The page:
Keaton and Lloyd have already provided the answer to this question. Instead of daydreams being a means of escape, they reveal a person’s inner power and ambition.
Mitty aims to act upon his fantasies in the expanded story and realize his potential.
Regrettably, Goldwyn’s adaptation of Mitty falters after the initial act. Firstly, the film offers too much polish and glamour for a comedy.
Comedy thrives on sweat, disheveled appearances, and torn clothing. Yet, there are other issues with the film.
The narrative halts whenever Kaye delivers one of his signature patter-songs. These overtly silly numbers, like “Anatole of Paris” and “Symphony for Unstrung Tongue,” are ill-suited for the timid Mitty and are entirely irrelevant to the story.
It might have been more effective if the musical interludes were integrated into the fantasy sequences.
Thurber deemed these musical numbers, which he dubbed “git-gat-giddle songs,” as “deplorable.”
He particularly objected to excluding fantasy scenes, including one where Mitty imagines himself as a trial lawyer and another where he faces a firing squad.
In the original story, Mitty’s fantasy ends with him facing a firing squad. Sylvia Fine, Kaye’s wife and manager, vehemently opposed the trial and firing squad scenes, and her influence prevailed over Thurber’s objections.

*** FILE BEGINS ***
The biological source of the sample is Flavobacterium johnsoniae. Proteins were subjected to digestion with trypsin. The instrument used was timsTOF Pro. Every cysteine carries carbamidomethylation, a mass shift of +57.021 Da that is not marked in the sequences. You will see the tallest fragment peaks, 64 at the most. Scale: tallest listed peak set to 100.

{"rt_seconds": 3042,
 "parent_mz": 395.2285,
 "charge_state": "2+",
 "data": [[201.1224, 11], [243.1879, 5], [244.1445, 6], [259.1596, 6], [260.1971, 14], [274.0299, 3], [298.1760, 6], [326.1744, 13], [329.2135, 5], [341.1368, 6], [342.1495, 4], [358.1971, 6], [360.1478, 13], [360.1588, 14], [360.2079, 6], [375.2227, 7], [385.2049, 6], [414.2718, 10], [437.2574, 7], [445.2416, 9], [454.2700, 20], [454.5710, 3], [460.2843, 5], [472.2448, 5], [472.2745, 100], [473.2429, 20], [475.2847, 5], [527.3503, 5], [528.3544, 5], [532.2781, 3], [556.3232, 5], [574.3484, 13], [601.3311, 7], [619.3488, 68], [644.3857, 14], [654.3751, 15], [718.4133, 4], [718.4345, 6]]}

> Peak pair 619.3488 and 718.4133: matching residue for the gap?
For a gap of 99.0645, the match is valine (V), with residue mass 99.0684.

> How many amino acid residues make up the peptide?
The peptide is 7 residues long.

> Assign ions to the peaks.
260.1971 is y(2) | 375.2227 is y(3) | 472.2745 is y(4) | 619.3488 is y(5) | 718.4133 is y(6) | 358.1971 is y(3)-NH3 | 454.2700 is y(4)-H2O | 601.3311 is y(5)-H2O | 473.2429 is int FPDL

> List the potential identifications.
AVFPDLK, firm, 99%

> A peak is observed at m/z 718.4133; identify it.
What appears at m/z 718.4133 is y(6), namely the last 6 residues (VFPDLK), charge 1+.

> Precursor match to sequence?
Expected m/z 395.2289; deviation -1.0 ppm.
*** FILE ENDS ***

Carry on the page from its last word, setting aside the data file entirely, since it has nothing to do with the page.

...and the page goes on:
Another glaring weakness lies in the film’s leading lady, Virginia Mayo. Despite her Technicolor beauty, Mayo adds little to the film with her lackluster performance.
Sometimes, she appears so wooden that she could be mistaken for a mannequin from Goldwyn’s wardrobe department.
The most significant flaw of the film lies in its daydream sequences, which fall flat. The film features five such scenes, three of which are crammed into the first twenty minutes.
Yet, as the film drags on for another hour and a half, the remaining two daydream sequences are sporadically inserted into the narrative.
It’s as if the filmmakers lost interest in Mitty’s fantasies. Buster Keaton’s appearance as a surgeon in “Daydreams” is immediately comical, but Kaye doesn’t quite fit the bill as a surgeon.
The dream sequences lack the parodic depth expected by viewers. They lack humorous elements, devoid of gags, pratfalls, or witty lines. Kaye’s performance needed to embrace campiness to wink at the audience.
The one instance where the scriptwriters injected humor into a fantasy scene was during Mitty’s surgical endeavors.